"Among other things, the spots feature a headband-wearing Ronald McDonald karate-chopping the company's logo, and patronizing, isn't-that-cute jokes about such Asian customs as sitting on the floor to eat," Chang added. "Meanwhile, Chicken McNugget containers are emblazoned with the cringe-worthy puns 'Run, don't wok . . .' and 'McNuggets are Chinamite!' Says Paul Leung, a Chinese-American student at Cornell University who started an E-mail protest campaign, 'You don't even have to be Chinese to be offended.'" 

Jeff Yang, who was the founding editor of the Asian-American publication A. Magazine, said the campaign was "the equivalent of a drive-by mooning." 

"Here is such a clear contrast between the clearly thoughtful efforts of Disney and the far more cartoonish and offensive caricatures in the promotional campaign," he told Chang. 

"Cartoonish" is actually a great way to describe the original Szechuan Sauce itself. One dictionary definition of the word indicates that it serves as a descriptor for things that are "unrealistically simplified." To that point, so many restaurants lapse into a trap of invoking a country or region's cuisine by relying on a single ingredient, according to food writer Su-Jit Lin.

"They'll call anything with soy sauce 'Asian,' anything with sweet chili 'Thai,' anything with gochujang 'Korean,' and on and on," she said. "Like, imagine if folks started putting ketchup on stuff and calling it 'Italian' just because it has tomatoes in it. That's how ludicrous it is and ignorant of the culture when mass market and even local restaurants do this."

"Just because it's a strong presence doesn't mean that it's their one single note [or] culinary contribution, nor a representation of an entire country, much less a continent," she continued.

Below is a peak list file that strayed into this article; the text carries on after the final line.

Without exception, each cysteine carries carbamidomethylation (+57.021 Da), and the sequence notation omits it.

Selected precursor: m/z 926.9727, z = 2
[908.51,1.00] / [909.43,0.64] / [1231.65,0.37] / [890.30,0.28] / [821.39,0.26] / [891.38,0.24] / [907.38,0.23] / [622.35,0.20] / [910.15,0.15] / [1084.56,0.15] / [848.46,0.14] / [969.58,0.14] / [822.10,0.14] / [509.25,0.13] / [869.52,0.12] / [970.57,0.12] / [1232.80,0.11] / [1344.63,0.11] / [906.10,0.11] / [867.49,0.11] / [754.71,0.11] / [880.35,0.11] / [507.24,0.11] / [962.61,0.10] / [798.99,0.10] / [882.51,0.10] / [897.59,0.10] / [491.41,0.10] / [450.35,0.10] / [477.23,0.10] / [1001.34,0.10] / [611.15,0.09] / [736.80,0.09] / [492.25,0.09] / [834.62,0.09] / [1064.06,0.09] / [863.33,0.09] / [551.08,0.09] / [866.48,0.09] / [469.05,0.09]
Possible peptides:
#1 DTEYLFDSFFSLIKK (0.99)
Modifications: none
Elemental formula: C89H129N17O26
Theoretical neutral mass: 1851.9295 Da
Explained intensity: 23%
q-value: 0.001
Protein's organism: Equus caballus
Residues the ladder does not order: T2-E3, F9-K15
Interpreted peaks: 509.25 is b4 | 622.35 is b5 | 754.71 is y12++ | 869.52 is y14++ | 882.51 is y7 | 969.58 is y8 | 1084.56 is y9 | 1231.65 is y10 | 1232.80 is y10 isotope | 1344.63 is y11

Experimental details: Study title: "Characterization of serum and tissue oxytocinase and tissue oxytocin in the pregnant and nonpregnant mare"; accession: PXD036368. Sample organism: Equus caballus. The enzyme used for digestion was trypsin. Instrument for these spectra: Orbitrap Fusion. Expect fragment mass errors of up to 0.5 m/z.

It's perhaps a tricky endeavor to demand nuance or authenticity from a fast-food restaurant tasked with feeding 62 million people a day. For some, fast food can emerge as a specific marker of blended cultural heritage and childhood, as John DeVore wrote in his achingly beautiful essay "Finding Home in Taco Bell." 

Additionally, there's something to be said for introducing people to new-to-them flavors in a way where there is a low barrier to entry, but the point remains that there was nothing particularly "Szechuan" about McDonald's sauce. It was a sweet and sticky mixture with just enough spice and umami — from the tiny (less than 2%, per the packet) additions of soy, sesame seed oil and ginger — to differentiate it from the chain's sweet and sour and BBQ dipping sauces. Pleasant enough, but no one rioted when the sauce exited menus after about a month, coinciding with the end of the "Mulan" promotion. 

The world moved on, chomping on Kardashian-endorsed Mandarin Chicken salads — another Americanized invention, Su-Jit Lin said, as salad is a "distinctly non-Chinese" food — and Sriracha (which "Saucy" will inevitably dig into) went on to reign supreme in the realm of condiments.